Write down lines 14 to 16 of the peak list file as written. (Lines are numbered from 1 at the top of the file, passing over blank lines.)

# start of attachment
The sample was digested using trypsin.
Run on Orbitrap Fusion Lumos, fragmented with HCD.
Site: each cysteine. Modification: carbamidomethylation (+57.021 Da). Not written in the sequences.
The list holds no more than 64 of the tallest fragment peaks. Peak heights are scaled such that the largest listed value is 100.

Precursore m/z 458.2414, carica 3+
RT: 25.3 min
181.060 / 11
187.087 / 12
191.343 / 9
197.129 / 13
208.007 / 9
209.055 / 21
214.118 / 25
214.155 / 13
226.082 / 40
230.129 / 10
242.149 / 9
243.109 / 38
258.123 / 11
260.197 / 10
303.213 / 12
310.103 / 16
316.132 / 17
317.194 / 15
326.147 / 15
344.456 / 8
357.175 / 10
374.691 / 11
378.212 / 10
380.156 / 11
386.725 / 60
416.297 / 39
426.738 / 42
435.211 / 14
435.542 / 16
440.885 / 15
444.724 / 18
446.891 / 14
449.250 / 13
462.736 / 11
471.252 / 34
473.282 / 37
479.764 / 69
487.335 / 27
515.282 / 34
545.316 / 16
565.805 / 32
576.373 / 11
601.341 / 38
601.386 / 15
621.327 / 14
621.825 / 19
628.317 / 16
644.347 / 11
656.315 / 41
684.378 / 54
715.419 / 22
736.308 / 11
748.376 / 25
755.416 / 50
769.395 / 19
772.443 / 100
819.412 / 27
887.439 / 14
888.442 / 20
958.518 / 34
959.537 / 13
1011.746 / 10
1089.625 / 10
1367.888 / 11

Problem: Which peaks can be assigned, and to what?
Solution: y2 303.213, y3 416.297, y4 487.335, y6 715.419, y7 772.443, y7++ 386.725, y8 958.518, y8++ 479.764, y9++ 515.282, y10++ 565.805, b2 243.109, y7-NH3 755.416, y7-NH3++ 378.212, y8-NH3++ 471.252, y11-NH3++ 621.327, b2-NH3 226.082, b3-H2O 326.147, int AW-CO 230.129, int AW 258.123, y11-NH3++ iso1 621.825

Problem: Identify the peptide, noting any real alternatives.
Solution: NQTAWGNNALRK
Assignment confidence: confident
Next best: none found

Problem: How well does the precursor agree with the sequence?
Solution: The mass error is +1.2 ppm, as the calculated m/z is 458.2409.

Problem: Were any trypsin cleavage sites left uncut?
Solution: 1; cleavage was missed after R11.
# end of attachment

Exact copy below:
214.155 / 13
226.082 / 40
230.129 / 10